Murray's work was much in line with the New Imageist painting. She paints the encounter of her inner life with the world and renders this dicodemy of internal and external by superimposing several trains of thought over one another in her compositions without for a moment loosing the interdependence or momentum of any of them. Her work becomes an amalgum of Rauschenberg, Stella, Pop Art, and Expressionism. Murray states,

I had an idea of what it ought to feel like to make a painting. It’s a very ‘inner’ experience. When things go well, you stop thinking about what you’re doing. I was in my last year of art school when I finally put it together and discovered how to get my feelings out. It’s not that you learn to paint – anybody can do that – but you learn ho to be expressive with paint (Fineberg 440).

Her work resembles biomorphic abstractions. They consist of cartoon-like outlines and clear intense contrasting color areas. Murray says, "I think cartoon drawing – the simplification, the universality, the diagrammatic quality of the marks, the breakdown of reality, its blatant, symbolic quality – has been an enormous influence on my work (Fineberg 440)." As her career continued, imitations of the figure increase. Murray stats,

The shaped canvases move to composite paintings breaking apart the composition onto several different surfaces working together. Shattering an image and then putting it back together again. This applied to my art and to my life (Fineberg 440).

At this point Murray began constructing more complicated supports that literally overlap one another as they build out toward the viewer.


In Her Story, a blue figure is abstracted into simple angular forms sits on a red chair with a pink book in her left hand and a coffee cup in her right. Under the book is a low table and behind her is the spines of the chair back. Domestic subjects dominate the iconography. Her Paintings later become as dimensional as fully rounded sculpture. The structures were commonly created through sketches and helped to be put together by assistants, but often times she would change the structure during the painting as she was applying paint to the forms.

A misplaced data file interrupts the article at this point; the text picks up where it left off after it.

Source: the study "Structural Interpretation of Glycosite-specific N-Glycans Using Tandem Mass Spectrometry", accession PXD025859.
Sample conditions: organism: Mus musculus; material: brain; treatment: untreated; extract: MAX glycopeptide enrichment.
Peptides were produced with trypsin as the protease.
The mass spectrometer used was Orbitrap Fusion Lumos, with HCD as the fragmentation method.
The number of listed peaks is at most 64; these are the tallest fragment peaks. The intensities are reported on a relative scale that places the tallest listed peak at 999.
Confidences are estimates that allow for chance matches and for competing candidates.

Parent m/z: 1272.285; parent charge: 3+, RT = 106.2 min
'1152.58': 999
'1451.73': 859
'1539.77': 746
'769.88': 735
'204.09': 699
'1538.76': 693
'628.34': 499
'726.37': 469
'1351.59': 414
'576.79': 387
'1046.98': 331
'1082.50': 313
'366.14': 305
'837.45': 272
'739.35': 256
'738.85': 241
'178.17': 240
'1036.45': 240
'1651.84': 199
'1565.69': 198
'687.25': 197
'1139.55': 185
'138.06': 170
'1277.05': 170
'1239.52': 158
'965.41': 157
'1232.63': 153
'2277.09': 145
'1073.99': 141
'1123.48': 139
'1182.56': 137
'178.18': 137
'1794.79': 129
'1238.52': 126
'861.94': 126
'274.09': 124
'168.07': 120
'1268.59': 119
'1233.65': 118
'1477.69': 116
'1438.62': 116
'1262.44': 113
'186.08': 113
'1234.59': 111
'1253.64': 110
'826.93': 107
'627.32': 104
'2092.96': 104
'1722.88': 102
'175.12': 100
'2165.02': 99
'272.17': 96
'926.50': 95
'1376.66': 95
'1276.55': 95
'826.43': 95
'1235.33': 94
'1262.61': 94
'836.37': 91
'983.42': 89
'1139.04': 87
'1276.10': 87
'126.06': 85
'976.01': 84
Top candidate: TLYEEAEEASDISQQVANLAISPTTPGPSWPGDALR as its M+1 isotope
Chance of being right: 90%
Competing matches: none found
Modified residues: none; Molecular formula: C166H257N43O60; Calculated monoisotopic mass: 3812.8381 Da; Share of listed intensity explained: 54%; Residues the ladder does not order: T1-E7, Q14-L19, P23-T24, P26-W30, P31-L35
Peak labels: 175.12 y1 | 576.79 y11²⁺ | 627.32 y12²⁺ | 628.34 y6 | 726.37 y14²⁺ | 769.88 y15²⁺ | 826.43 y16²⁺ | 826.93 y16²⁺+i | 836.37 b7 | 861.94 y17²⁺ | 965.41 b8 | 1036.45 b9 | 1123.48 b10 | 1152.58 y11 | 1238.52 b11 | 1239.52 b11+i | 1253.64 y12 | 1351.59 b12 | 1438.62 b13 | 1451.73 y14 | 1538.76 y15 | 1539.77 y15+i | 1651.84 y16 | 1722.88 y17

Murray demonstrates courage in following a train of association wherever it leads whether it be a formal development of surface into three-dimensional space, or subject matter, or expressive handling. She states,

I never finish a painting without hating it first. There is always a point when I want to throw the painting away. But then over time you start to pull it together; you figure out what you’ve been struggling for. It’s thrilling when you feel like you’ve got the painting, when you really get it. And then it’s over. And then all you have… well, maybe this isn’t a good thing to say. But I ‘m glad that my dealer can sell my paintings because I don’t have any use for them (Fineberg 442).


Topics for the Week: Twentieth century: portraiture, representations of the female body, 20th Century Modernism, culture, etc. 

Several video/image resources of women artists from the 20th century are posted. You may find a few that spill into the 21st century, but have influences from the past. 

View the videos then choose 1 video and write about one area: 

1. Portraiture 

2. Images of the female body 

3. Modernism 

4. Culture 

• Consider gender, race, early influences. 

• Include at least one image. 

• Cite and Reference using MLA style.

Questions may be asked by the Professor for you to answer. Responses back to at least 2 other students is required, as usual. 



Information Version
2019-10-24 14:15 SCantor
Updated links to new tabs, added better option for Saar along with recent interview. Cut down text on Murray (too long compared to other artists)
2019-10-24 13:51 SCantor Updated links to new tabs, created links for Krasner and Nevelson 8
2019-10-24 13:35 SCantor Updated links to new tabs, removed Collage link (no context or any background info), added Dorothea Tanning 7